The 1951 waterfront lockout was the biggest industrial dispute in NZ’s history. 22,000 workers – watersiders, seamen, freezing workers, drivers and some others – took part.
The PSA was not involved in the dispute. However there was a fierce internal debate over the PSA executive’s criticism of the government’s emergency regulations. The regulations were a direct and frightening attack on civil liberties. It was an offence to be a party to the dispute or to support the watersiders. It was an offence to print anything supporting them. It was an offence to help them. In March 1951 the executive wrote to the government protesting against the regulations. This was in line with the PSA’s consistent support for civil liberties, but it badly split the membership with several motions of no confidence in PSA president Jack Lewin.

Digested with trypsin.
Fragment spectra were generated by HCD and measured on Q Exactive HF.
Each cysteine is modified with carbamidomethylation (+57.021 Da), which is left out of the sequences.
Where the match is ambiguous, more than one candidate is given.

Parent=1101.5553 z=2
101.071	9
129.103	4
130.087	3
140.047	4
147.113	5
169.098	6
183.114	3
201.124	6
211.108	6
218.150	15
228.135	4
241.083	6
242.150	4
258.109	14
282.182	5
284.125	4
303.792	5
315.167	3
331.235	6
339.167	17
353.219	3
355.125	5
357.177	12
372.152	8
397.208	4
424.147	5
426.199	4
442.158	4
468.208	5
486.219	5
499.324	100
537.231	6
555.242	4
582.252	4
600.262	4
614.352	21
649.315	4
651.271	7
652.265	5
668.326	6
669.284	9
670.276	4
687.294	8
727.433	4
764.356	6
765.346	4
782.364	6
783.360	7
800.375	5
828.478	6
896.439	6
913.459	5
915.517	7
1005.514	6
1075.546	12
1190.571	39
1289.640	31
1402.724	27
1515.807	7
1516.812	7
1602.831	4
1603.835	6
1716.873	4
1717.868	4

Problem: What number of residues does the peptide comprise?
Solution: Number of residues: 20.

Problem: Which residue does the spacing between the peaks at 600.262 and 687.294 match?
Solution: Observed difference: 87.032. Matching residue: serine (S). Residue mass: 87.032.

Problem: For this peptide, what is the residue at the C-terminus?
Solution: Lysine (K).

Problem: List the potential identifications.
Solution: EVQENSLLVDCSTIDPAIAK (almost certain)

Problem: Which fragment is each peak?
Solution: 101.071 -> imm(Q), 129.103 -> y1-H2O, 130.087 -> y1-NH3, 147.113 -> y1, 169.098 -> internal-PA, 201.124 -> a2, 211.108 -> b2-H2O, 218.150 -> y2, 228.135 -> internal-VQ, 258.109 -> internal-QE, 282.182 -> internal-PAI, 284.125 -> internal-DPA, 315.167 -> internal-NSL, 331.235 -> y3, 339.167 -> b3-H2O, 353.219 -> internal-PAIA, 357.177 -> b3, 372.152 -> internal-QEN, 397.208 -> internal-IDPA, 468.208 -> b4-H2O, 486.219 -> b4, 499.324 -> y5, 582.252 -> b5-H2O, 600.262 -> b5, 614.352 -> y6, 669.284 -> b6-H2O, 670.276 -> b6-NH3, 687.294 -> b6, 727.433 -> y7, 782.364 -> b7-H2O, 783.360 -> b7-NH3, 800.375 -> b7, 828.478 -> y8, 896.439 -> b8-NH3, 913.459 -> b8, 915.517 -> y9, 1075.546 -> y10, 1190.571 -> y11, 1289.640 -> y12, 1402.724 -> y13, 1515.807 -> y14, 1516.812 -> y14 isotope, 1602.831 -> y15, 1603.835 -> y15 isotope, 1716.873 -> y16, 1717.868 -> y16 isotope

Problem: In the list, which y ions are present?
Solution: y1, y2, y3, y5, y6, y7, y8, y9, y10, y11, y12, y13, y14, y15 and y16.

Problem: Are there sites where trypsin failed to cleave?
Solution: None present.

In April Lewin announced that he would not stand for re-election. The campaign shook the PSA but it failed to deflect it from its progressive course. The PSA annual conference in August elected John Tuohy as president and Mike Mitchell and Terry Hurley as vice-presidents. Tuohy was not closely aligned with Lewin but the new vice-presidents were.
Bert Roth, Remedy for Present Evils: A history of the New Zealand Public Service Association from 1890, New Zealand Public Service Association, 1987